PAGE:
Understanding combi
and system boilers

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Heating and boilers explained

Very simply, there are two main types of boilers – combination boilers and conventional boilers. If you are unsure what boiler is most appropriate for you and your home, our engineers can talk you through the options at your survey.

  • Combination boilers

    Combination boilers

    Combination boilers have no need for a cold water tank or hot water cylinder which means they are ideal for smaller houses and apartments. They produce hot water on demand meaning that you don't waste money heating up hot water you don't need just to sit in a hot water tank.

    There are some things that you need to consider though in deciding on whether a combination boiler is right for you. We will need to test your mains hot water pressure to ensure you have enough pressure to meet your needs in the home. In addition, there can be a delay of a few seconds while the water heats up.

  • Conventional boilers

    Conventional boilers

    Conventional boilers work by heating hot water and storing in a tank known as a hot water cylinder. You'll often find these in an airing cupboard. One of the big advantages of a conventional boiler is that you can provide hot water to more than one tap or shower at a time. This makes it ideal for larger properties or people who have families using hot water at the same time. Another benefit is that you can fit an electrical immersion heater to the hot water tank giving you backup should there be any issues with your boiler.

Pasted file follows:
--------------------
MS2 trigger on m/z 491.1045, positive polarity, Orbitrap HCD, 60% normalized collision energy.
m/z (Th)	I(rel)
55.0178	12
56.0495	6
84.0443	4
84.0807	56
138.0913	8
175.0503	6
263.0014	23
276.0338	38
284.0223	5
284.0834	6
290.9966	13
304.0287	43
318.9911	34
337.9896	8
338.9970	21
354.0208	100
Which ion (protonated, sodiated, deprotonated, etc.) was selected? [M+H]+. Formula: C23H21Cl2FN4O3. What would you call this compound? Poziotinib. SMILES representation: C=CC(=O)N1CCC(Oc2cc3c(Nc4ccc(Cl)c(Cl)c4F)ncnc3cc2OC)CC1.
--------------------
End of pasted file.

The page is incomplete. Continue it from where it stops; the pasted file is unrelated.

However, there are some considerations with conventional boilers. You need space for it in addition to a cold water tank – such as in an airing cupboard or in your loft. You'll also need controls so that the hot water is heated at the right time for your needs.

    Finally, when using a hot water cylinder, once the water runs out that's it. So if you particularly like lots of baths, its important that you get a right tank for your needs.

New boiler benefits

A new boiler could save you money on your energy bills. However, the savings you make each year will depend on how old and inefficient your existing boiler is. We can help you understand this. Below are some examples on upgrading an old boiler without controls.

Source: Energy Saving Trust

  • Old boiler rating
  • G (< 70%)
  • F (70–74%)
  • E (74–78%)
  • D (78–82%)
  • Semi-detached house
  • £340
  • £255
  • £215
  • £175
  • Detached house
  • £570
  • £430
  • £360
  • £300
  • Detached bungalow
  • £290
  • £215
  • £180
  • £145
  • Mid-terrace house
  • £280
  • £210
  • £175
  • £145
  • Mid-floor flat
  • £145
  • £105
  • £90
  • £70

These are estimated figures based on installing a new A-rated condensing boiler with a programmer, room thermostat and thermostatic radiator controls (TRVs) in a gas-heated home from an older boiler without controls. Savings will vary depending on the size and thermal performance of your home. For more examples, visit the Energy Saving Trust website.

Automobile Association Developments Limited. Registered office: Fanum House, Basing View, Basingstoke RG21 4EA. Registered in England and Wales number 01878835.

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